US5234457 *Oct 9, 1991Aug 10, 1993Boston Scientific CorporationImpregnated stent
US5242399 *Jun 18, 1992Sep 7, 1993Advanced Cardiovascular Systems, Inc.Method and system for stent delivery
US5261878 *May 19, 1992Nov 16, 1993The Regents Of The University Of CaliforniaDouble balloon pediatric ductus arteriosus stent catheter and method of using the same
US5306294 *Aug 5, 1992Apr 26, 1994Ultrasonic Sensing And Monitoring Systems, Inc.Stent construction of rolled configuration
US5344426 *Apr 15, 1993Sep 6, 1994Advanced Cardiovascular Systems, Inc.Method and system for stent delivery
US5360401 *Feb 18, 1993Nov 1, 1994Advanced Cardiovascular Systems, Inc.Catheter for stent delivery
Referenced by
Citing PatentFiling datePublication dateApplicantTitle
US6168616Jun 1, 1998Jan 2, 2001Global Vascular ConceptsManually expandable stent
US6221097 *Mar 22, 1999Apr 24, 2001Scimed Life System, Inc.Lubricated sleeve material for stent delivery
US6238402 *Aug 2, 1999May 29, 2001Boston Scientific CorporationPull back stent delivery system with pistol grip retraction handle
US6249952Mar 8, 1999Jun 26, 2001Scimed Life Systems, Inc.Method for manufacturing an expandable stent
US6258117 *Apr 15, 1999Jul 10, 2001Mayo Foundation For Medical Education And ResearchMulti-section stent
US6306162 *Dec 15, 1999Oct 23, 2001Advanced Cardiovascular Systems, Inc.Stent delivery system utilizing novel balloon for obtaining variable post-deployment stent characteristics
US6315790 *Jun 7, 1999Nov 13, 2001Scimed Life Systems, Inc.Radiopaque marker bands
US6322585Apr 9, 1999Nov 27, 2001Endotex Interventional Systems, Inc.Coiled-sheet stent-graft with slidable exo-skeleton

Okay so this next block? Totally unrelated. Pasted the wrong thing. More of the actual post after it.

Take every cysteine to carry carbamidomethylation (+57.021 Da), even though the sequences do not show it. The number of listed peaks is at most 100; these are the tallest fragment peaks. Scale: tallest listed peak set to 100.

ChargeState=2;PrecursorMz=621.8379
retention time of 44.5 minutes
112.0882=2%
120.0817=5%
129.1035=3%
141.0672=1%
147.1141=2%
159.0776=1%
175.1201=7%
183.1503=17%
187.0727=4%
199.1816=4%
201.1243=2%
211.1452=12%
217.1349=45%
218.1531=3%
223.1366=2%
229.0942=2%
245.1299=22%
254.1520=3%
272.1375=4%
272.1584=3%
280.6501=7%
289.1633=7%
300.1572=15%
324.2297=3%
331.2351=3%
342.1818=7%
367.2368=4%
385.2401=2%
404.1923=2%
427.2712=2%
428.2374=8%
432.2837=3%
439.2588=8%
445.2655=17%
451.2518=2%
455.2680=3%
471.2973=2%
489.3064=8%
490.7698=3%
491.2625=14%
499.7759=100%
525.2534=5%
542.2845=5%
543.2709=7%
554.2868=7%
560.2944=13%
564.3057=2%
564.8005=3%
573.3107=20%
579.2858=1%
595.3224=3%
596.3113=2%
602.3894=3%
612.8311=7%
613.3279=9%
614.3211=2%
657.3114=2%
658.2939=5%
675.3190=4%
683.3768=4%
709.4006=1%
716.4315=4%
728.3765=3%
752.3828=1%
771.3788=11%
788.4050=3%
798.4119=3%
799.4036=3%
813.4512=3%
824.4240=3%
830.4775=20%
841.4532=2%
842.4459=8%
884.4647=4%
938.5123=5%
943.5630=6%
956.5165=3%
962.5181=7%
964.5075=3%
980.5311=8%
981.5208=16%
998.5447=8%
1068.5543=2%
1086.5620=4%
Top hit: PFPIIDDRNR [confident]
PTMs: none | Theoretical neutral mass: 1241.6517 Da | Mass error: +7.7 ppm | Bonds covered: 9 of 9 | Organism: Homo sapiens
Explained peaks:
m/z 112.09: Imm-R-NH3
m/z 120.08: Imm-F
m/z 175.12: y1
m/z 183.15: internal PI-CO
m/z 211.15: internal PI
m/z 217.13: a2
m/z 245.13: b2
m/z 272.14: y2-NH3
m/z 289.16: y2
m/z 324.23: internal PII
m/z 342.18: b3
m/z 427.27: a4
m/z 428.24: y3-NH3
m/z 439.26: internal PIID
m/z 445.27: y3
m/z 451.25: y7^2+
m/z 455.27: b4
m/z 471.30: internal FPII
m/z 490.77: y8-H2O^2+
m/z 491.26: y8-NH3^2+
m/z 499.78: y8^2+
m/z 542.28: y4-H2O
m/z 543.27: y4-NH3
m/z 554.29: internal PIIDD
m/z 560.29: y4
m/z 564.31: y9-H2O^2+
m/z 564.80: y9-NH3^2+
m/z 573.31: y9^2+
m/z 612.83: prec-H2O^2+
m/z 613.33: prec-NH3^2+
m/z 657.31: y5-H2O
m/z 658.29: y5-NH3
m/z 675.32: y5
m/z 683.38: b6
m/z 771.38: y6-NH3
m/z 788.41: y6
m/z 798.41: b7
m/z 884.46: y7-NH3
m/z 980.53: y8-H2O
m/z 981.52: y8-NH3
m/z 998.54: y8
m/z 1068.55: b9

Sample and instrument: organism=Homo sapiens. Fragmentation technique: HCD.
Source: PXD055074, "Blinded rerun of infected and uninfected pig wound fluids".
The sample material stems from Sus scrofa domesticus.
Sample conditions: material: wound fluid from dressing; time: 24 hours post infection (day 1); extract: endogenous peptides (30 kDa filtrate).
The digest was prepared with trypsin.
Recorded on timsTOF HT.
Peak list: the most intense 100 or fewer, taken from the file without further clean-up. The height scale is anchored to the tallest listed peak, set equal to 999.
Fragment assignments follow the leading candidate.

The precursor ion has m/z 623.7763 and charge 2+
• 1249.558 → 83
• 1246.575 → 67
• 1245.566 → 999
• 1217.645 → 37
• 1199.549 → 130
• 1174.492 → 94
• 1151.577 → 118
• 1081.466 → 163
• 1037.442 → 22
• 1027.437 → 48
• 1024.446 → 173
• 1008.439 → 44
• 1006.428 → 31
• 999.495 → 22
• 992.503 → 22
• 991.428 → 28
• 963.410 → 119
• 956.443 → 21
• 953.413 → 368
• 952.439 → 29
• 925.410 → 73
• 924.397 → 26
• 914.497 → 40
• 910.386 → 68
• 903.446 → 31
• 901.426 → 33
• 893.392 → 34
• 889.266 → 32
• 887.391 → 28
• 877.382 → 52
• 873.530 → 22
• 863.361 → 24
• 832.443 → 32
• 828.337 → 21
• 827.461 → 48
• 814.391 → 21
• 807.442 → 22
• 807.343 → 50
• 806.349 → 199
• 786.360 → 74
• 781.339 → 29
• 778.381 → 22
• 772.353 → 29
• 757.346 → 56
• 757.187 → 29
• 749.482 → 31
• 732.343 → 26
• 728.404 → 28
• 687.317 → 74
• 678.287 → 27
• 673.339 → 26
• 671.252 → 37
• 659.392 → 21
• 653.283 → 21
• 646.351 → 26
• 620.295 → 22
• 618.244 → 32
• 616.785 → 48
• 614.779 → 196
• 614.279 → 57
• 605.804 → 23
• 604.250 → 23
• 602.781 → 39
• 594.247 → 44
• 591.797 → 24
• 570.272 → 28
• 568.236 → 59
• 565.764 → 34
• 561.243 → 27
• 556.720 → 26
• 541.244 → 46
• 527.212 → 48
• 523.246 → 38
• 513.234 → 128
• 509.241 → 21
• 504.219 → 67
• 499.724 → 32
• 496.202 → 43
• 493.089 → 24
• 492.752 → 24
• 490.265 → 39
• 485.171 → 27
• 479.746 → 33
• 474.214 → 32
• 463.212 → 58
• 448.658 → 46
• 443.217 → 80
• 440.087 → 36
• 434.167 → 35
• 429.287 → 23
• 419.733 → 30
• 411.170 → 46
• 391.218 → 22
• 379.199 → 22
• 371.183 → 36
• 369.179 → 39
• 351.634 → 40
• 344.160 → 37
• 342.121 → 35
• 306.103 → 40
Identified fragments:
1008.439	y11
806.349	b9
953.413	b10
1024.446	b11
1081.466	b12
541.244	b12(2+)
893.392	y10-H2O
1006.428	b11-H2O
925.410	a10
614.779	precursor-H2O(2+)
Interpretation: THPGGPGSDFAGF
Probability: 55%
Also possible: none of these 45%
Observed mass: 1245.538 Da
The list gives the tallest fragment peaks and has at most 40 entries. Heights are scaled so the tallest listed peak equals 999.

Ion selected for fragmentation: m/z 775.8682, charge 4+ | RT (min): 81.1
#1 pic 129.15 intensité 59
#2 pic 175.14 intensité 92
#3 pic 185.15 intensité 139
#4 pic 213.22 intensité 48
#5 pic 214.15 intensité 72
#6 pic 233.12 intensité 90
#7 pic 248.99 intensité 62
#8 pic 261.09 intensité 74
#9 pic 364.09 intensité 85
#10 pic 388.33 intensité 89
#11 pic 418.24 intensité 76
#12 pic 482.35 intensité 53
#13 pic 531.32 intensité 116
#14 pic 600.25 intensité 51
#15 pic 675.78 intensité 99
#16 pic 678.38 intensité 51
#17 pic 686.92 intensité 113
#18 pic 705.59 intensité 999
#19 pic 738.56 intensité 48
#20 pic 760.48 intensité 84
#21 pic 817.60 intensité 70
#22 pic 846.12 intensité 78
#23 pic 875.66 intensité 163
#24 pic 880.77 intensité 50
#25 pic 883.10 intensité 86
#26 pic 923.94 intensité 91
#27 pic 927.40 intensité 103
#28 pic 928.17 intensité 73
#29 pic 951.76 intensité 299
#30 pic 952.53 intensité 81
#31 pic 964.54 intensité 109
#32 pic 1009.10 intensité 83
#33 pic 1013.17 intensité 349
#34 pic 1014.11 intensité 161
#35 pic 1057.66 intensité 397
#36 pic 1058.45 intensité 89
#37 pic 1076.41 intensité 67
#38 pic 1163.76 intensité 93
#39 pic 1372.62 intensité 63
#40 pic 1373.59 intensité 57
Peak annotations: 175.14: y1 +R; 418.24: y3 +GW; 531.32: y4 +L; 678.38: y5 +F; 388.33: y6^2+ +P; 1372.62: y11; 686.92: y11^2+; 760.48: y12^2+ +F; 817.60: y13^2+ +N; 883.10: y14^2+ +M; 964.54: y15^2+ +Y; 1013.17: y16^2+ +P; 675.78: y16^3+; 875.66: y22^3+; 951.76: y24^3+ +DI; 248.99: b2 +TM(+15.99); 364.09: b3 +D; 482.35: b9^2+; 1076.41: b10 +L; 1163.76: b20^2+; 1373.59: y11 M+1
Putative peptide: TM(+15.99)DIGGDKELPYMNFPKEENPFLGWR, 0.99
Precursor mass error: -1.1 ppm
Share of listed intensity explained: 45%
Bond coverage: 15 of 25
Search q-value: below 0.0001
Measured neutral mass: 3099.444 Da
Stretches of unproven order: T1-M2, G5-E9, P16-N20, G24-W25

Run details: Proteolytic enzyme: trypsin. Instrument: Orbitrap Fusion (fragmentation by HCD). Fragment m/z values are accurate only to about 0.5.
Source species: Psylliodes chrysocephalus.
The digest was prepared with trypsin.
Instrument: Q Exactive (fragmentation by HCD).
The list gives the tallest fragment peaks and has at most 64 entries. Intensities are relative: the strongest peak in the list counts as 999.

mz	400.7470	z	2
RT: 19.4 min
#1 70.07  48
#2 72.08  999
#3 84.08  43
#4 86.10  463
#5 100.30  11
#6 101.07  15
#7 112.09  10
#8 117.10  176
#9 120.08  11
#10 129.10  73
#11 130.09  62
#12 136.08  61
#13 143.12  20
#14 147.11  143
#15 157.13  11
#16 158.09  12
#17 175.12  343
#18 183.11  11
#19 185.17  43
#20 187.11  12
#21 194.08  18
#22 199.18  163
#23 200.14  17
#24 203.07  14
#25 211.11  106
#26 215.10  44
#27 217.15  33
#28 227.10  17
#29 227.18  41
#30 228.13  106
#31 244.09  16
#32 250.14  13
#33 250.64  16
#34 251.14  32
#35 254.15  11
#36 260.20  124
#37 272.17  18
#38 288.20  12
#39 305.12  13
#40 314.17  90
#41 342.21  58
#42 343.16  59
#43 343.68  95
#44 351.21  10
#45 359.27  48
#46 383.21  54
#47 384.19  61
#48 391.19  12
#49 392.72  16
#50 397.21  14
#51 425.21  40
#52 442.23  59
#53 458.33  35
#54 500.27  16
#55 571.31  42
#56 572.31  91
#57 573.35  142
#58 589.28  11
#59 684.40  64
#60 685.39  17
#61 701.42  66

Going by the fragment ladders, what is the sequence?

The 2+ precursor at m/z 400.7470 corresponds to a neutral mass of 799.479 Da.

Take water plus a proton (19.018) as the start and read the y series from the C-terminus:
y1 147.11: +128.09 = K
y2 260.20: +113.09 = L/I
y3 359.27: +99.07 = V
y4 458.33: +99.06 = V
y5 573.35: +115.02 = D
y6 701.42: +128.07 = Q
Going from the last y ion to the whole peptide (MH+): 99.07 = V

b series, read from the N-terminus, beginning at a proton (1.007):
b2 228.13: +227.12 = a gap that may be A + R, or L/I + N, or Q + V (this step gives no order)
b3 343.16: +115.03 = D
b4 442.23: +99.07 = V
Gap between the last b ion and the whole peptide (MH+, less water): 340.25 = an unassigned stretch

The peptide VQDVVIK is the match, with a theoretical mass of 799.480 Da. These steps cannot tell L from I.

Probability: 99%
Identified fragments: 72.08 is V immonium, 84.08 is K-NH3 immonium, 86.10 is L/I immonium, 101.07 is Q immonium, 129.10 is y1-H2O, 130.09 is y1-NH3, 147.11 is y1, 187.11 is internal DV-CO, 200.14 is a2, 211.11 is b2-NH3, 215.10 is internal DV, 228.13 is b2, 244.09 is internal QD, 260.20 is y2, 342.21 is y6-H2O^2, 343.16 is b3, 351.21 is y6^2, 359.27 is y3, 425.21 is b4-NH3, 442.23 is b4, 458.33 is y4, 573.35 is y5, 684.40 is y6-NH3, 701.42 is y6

US6325820 *Nov 16, 1998Dec 4, 2001Endotex Interventional Systems, Inc.Coiled-sheet stent-graft with exo-skeleton
US6350277 *Jan 15, 1999Feb 26, 2002Scimed Life Systems, Inc.Stents with temporary retaining bands
US6375676May 17, 1999Apr 23, 2002Advanced Cardiovascular Systems, Inc.Self-expanding stent with enhanced delivery precision and stent delivery system
US6391051 *May 30, 2001May 21, 2002Scimed Life Systems, Inc.Pull back stent delivery system with pistol grip retraction handle
US6398802 *Jun 21, 1999Jun 4, 2002Scimed Life Systems, Inc.Low profile delivery system for stent and graft deployment
US6416536Aug 7, 2001Jul 9, 2002Scimed Life Systems, Inc.Method for deployment of a low profile delivery system
US6432080Jul 3, 2001Aug 13, 2002Scimed Life Systems, IncStent securement by balloon modification
US6443979Dec 20, 1999Sep 3, 2002Advanced Cardiovascular Systems, Inc.Expandable stent delivery sheath and method of use
US6478814 *Sep 28, 1999Nov 12, 2002Scimed Life Systems, Inc.Stent securement sleeves and optional coatings and methods of use
US6569192Aug 18, 2000May 27, 2003Advanced Cardiovascular Systems, Inc.System for removably securing a stent on a catheter assembly and method of use
US6585747 *Apr 14, 2000Jul 1, 2003Advanced Cardiovascular Systems, Inc.Interdigitating polymeric endcap for enhanced stent retention
US6635081Nov 27, 2001Oct 21, 2003Endotex Interventional Systems, Inc.Coiled-sheet stent-graft with slidable exo-skeleton
US6638312 *Jul 30, 2001Oct 28, 2003Depuy Orthopaedics, Inc.Reinforced small intestinal submucosa (SIS)
US6645240Mar 25, 2002Nov 11, 2003Scimed Life Systems, Inc.Low profile delivery system for stent and graft deployment and method for deployment
US6660031Apr 11, 2001Dec 9, 2003Scimed Life Systems, Inc.Multi-length delivery system